Government must lay out a plan for students and end a year of neglect
Alongside their students, universities and their staff need to know whether or not they are expected to resume in-person teaching this academic year, with time to prepare.
When the Prime Minister took to the podium in his expensive new press briefing room on Easter Monday, there was an expectation that he would be mapping out the next steps of easing lockdown for everyone. It was, after all, the advertised purpose of his address to the nation. One group though was overlooked, and not for the first time.
While he confirmed that gyms, self-catering holiday accommodation, spas, and other ‘in person’ services could reopen from 12 April, there was no mention of the promised ‘review’ of student return to campus and face-to-face teaching. Being ignored again will only add to the sense of grievance from students who feel that they have been well down the list of priorities since the start of the pandemic.
It was the feeling of being forgotten that came through most forcefully in the hundreds of testimonies submitted to the APPG for Students inquiry on the impact of Covid-19 that we conducted in January, as students reflected the disruption to learning and the unfairness of paying rents for properties they were forbidden to use.
Here we are again, with just weeks of the academic year left. There was no information for students on what those not studying practical subjects can expect next, nor even an explanation of why the decision was taken to exclude higher education from step 2 of the ‘roadmap’.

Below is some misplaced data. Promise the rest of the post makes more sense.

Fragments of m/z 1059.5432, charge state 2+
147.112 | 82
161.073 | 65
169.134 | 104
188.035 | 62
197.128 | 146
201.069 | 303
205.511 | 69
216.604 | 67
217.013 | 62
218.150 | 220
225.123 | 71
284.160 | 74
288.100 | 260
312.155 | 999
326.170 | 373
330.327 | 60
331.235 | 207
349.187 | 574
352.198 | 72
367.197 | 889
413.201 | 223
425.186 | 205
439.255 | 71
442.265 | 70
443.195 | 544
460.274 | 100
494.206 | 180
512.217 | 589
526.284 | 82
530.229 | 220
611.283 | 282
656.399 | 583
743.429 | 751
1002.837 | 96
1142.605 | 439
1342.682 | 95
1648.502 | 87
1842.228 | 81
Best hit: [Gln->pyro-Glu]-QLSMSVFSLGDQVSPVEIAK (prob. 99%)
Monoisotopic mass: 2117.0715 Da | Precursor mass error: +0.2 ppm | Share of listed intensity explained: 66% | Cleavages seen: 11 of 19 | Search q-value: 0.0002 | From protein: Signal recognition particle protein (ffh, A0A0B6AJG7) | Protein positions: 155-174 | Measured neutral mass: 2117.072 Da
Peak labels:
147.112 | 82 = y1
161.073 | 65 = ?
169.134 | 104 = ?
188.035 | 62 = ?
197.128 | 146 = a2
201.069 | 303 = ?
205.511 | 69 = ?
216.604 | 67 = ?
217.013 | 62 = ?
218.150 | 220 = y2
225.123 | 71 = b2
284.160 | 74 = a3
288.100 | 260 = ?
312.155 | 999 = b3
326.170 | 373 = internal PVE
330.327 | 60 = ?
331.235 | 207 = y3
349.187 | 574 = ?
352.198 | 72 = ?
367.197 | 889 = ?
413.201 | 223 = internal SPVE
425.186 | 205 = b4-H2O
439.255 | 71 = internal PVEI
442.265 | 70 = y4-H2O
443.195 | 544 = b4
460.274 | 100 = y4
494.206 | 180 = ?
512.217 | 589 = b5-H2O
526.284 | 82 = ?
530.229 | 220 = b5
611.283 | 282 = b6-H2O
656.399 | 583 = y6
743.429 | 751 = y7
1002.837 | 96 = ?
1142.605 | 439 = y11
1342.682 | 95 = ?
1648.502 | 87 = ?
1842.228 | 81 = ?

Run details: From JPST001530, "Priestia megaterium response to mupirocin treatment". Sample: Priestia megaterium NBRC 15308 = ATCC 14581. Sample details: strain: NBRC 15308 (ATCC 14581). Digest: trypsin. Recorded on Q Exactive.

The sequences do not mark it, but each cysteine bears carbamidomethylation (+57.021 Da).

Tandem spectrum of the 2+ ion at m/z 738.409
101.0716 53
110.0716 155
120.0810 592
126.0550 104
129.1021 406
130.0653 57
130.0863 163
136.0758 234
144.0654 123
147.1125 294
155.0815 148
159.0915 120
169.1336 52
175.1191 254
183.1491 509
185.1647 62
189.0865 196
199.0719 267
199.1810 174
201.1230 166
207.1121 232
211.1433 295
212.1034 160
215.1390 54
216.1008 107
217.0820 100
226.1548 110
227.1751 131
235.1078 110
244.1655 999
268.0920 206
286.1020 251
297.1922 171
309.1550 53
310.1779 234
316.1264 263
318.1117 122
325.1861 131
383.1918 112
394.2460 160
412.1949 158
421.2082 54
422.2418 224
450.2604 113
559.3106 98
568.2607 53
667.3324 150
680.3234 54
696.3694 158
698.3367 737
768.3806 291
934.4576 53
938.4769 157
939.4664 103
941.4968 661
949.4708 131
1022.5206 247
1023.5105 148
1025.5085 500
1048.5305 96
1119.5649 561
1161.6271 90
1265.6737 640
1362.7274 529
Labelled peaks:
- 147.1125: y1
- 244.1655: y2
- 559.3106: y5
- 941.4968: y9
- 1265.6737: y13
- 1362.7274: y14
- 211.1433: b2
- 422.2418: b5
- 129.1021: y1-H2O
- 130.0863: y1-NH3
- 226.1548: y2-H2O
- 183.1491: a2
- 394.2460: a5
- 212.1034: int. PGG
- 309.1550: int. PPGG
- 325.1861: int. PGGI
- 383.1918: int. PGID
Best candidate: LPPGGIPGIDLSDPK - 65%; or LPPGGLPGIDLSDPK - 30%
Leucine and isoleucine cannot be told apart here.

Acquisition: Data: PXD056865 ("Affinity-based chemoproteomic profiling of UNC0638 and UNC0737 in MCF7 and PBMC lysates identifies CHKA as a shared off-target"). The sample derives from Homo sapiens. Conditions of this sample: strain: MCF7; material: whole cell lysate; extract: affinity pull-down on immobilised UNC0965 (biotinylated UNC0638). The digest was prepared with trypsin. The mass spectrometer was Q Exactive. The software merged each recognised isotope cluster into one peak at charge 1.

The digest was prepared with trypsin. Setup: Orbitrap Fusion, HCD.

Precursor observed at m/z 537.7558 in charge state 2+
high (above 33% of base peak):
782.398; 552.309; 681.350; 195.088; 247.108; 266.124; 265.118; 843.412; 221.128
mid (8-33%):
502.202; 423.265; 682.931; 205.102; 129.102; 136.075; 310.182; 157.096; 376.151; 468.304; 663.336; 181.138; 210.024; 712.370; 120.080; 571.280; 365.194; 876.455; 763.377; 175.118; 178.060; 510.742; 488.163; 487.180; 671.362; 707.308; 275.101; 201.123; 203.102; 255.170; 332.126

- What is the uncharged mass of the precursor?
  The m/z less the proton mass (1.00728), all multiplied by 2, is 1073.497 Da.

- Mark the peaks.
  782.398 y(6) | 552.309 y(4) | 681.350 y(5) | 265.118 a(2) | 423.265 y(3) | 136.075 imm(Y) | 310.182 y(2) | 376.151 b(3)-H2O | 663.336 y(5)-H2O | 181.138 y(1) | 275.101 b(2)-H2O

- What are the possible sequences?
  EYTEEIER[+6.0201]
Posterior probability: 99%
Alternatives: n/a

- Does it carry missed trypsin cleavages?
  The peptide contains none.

Poor communication and lack of information from the government has undermined student goodwill
While students and universities understand the need to balance measures that suppress the virus as society and the economy reopen, they cannot understand why no information has been released about their route ahead. After a year of being neglected, students’ patience is wearing thin.
Our APPG inquiry heard from those who had missed out on learning experiences that could not be provide remotely, lost the part-time jobs on which they depended to fund themselves, and had to pay for accommodation that they’re not permitted to use. We recommended substantially increased hardship support, funding for lost learning opportunities, and extensions to postgraduate studentships where necessary.
The government’s response fell well short, with funding equivalent to just £36 per student in England, but we were told that too would be looked at again. Last Monday would have been a good moment to address that issue and offer students something closer to the support available in Scotland, Wales and Northern Ireland, but they were overlooked again.
Alongside their students, universities and their staff, who have done their best to shift entire courses online, need to know whether or not they are expected to resume in-person teaching this academic year, with time to prepare.
Poor communication and lack of information from the government has undermined student goodwill. As with the last-minute information provided to schools, the government have proved themselves unable or unwilling to understand the way education institutions work.
Government must put this right and set out its proposal for students’ return, alongside the criteria on which it is based. While ‘data not dates’ must lead our approach, there is no reason that the data requirements for students return cannot be publicised so higher education can plan for the rest of the academic year.
Since the Universities Minister’s open letter to students on 22nd February, with its promise to ‘review’ outstanding students’ return during the Easter holidays, there’s been radio silence from government. With no clarity on return, alongside the imminent expiry of hardship funding that the Minister promised was for ‘three months only’, it is vital that government make a new plan – and publish it now.
Paul Blomfield is the Labour MP for Sheffield Central and chair of the APPG for Students.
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